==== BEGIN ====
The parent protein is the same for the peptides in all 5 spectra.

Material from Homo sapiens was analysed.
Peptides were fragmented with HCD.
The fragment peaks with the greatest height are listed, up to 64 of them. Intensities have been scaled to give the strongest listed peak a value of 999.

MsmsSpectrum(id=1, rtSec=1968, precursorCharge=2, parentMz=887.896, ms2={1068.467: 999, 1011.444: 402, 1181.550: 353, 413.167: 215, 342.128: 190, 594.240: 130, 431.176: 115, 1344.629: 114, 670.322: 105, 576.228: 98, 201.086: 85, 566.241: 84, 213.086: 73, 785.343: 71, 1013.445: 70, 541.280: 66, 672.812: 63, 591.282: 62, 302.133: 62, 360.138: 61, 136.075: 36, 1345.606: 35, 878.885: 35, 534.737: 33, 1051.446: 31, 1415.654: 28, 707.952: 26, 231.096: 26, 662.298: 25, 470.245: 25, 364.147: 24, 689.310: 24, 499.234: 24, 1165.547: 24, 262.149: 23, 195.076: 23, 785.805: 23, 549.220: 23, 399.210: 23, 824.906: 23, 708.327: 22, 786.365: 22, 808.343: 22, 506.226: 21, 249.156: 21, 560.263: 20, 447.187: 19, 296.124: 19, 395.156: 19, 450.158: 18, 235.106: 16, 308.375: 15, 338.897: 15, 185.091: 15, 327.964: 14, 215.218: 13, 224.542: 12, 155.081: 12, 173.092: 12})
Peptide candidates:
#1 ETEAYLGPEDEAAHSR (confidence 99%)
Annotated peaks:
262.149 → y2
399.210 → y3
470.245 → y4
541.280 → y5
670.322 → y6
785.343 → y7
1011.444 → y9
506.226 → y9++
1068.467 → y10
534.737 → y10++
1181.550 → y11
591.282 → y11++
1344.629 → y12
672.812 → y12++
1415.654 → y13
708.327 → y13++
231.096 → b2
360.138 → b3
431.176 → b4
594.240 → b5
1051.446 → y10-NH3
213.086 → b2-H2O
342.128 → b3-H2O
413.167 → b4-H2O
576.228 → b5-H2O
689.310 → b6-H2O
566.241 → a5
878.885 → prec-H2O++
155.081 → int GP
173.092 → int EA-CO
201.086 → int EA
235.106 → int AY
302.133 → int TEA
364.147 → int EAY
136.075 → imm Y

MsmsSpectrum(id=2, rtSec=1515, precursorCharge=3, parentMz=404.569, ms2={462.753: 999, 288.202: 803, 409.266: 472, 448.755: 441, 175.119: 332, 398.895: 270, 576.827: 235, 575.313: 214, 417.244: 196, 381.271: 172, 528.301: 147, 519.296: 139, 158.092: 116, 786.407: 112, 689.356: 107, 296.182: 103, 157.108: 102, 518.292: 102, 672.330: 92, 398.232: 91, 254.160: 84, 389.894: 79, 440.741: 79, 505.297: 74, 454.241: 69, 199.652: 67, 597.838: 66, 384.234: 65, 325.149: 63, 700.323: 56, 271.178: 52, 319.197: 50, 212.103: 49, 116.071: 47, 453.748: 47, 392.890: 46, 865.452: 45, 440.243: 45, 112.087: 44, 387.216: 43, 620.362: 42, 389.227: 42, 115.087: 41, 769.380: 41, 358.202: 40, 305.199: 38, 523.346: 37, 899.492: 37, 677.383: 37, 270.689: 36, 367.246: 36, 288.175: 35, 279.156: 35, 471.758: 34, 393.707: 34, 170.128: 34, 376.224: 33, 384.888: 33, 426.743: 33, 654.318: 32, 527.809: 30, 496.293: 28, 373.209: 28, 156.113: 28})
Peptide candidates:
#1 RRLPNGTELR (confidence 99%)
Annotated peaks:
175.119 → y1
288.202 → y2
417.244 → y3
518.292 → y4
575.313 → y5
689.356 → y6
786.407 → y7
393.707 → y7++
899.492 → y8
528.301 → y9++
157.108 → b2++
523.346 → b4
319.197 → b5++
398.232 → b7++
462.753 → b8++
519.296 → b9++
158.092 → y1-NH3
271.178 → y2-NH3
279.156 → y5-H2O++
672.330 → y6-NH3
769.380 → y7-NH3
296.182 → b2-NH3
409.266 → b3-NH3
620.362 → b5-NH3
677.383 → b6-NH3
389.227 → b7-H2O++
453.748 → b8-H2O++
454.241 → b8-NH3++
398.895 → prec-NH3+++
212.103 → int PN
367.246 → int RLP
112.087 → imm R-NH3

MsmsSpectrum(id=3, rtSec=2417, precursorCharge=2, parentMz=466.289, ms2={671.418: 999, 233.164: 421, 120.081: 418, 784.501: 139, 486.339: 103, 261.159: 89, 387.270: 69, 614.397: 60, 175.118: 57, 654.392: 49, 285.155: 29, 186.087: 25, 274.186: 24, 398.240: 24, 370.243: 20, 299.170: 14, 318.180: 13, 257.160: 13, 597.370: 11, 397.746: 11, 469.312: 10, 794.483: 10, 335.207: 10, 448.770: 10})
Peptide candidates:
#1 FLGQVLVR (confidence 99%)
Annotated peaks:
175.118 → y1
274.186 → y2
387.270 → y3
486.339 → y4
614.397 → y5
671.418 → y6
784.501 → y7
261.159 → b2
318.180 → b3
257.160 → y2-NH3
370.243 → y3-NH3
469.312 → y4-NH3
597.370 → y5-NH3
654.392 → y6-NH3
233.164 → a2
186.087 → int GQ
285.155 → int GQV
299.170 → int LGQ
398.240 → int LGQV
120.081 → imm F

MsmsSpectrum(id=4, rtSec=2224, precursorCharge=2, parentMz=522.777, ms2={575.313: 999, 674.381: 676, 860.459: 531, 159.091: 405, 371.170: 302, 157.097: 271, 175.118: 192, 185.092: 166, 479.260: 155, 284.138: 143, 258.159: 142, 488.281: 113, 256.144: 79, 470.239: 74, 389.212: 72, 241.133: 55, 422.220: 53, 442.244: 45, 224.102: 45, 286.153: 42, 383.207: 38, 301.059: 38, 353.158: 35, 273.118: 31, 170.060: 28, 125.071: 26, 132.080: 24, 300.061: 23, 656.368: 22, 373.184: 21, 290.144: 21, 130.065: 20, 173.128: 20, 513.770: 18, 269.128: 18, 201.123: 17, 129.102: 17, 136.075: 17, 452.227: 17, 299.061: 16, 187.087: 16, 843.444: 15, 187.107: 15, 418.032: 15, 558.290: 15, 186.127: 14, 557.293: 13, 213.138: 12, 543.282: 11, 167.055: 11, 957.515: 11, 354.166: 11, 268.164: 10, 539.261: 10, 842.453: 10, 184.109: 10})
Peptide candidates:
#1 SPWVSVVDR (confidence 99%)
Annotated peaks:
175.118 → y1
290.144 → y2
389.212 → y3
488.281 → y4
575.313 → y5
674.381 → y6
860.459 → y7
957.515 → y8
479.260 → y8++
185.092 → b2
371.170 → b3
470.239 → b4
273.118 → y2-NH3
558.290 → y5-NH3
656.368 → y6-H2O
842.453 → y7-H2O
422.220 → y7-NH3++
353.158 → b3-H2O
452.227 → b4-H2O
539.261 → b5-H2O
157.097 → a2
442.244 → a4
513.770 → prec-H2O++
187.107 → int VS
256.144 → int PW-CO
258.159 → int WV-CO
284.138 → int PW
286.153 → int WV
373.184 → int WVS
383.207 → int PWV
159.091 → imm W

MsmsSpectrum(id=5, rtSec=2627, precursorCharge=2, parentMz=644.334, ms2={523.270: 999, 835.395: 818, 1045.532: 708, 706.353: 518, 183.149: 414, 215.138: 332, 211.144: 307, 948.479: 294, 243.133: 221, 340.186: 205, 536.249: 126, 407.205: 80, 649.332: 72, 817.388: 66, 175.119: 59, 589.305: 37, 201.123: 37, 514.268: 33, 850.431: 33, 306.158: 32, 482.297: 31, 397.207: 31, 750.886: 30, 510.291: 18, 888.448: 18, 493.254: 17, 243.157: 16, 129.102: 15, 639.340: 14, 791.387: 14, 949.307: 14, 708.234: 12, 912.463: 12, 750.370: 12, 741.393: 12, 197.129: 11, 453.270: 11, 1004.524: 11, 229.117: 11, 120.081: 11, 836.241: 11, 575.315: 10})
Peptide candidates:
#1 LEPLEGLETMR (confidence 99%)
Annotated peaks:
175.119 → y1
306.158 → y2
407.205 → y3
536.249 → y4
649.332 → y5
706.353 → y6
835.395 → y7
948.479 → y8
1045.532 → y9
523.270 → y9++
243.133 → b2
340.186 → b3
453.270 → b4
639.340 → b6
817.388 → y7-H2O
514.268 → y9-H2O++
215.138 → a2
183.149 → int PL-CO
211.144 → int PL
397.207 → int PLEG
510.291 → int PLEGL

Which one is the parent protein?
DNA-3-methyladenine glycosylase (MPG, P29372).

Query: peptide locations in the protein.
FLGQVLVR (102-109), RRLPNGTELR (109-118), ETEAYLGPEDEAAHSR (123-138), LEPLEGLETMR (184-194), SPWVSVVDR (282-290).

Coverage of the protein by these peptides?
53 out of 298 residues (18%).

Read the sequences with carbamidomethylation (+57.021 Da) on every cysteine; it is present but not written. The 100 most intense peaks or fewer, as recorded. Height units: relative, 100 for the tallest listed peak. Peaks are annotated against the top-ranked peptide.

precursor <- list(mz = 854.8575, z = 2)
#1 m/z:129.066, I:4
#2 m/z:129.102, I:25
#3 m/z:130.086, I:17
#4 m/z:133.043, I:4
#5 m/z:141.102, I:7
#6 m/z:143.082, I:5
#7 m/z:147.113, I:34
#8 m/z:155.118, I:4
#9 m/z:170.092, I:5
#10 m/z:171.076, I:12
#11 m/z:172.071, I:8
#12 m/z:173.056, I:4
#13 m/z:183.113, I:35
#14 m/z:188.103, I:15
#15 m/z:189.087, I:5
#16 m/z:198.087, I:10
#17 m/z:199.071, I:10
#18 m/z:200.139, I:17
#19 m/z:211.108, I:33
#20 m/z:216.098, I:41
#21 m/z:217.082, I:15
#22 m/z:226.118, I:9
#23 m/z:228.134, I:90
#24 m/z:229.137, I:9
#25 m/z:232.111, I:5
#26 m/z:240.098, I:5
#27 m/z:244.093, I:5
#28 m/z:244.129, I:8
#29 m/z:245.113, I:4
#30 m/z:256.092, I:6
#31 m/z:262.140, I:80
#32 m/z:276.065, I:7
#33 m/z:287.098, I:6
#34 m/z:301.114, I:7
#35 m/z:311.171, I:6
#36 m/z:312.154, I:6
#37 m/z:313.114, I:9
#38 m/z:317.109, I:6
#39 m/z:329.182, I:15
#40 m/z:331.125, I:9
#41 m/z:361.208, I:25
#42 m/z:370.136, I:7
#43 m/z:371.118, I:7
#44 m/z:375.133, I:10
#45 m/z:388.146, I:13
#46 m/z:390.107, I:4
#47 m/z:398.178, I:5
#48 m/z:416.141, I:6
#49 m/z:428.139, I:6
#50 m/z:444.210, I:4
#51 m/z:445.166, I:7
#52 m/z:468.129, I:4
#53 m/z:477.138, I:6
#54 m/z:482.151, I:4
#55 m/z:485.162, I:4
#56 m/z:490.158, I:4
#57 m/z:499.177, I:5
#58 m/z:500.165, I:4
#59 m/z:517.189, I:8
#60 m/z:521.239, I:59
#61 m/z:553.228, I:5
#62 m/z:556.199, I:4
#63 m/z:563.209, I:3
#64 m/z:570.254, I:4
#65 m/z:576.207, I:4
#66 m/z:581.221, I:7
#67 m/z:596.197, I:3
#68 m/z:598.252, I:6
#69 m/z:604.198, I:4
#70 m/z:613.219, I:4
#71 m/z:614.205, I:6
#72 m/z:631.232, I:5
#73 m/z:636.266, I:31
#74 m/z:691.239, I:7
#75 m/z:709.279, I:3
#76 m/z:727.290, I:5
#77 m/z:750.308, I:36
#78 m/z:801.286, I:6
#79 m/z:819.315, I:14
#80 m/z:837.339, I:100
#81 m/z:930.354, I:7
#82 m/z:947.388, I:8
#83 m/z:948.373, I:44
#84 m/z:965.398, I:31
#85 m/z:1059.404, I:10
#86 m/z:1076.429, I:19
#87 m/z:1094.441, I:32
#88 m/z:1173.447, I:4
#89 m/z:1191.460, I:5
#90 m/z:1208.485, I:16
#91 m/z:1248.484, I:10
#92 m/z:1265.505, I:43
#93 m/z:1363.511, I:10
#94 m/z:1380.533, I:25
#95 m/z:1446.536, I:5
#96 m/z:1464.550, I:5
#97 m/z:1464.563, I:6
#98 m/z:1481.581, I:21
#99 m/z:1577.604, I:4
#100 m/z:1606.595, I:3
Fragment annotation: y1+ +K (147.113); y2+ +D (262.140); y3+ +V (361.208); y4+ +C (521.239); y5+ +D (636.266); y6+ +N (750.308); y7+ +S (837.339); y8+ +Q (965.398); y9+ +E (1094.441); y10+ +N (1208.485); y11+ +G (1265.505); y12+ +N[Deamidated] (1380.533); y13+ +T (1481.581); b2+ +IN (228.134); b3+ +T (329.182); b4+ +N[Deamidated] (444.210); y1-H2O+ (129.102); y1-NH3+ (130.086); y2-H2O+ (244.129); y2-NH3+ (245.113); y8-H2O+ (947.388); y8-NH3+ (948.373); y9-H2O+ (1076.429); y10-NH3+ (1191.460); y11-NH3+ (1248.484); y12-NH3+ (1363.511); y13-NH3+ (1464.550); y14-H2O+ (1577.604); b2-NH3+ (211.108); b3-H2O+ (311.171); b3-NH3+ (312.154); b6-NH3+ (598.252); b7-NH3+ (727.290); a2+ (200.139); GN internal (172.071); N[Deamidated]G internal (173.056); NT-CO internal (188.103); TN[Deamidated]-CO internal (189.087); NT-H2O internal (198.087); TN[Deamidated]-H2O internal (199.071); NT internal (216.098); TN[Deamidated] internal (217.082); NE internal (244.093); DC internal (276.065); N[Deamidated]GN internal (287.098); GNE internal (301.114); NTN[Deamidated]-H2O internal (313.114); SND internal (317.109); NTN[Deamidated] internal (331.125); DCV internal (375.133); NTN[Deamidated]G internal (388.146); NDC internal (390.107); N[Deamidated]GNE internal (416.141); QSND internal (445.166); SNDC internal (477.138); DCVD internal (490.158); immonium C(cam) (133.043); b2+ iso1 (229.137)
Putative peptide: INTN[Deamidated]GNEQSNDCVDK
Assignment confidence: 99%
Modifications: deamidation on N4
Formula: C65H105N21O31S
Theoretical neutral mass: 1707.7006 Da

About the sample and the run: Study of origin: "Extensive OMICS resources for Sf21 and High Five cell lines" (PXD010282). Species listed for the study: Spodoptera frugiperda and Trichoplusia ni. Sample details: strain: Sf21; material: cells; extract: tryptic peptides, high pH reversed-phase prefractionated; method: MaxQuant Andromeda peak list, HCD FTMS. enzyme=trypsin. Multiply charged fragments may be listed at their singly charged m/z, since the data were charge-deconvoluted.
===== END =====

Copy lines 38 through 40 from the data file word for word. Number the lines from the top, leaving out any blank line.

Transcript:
173.092 → int EA-CO
201.086 → int EA
235.106 → int AY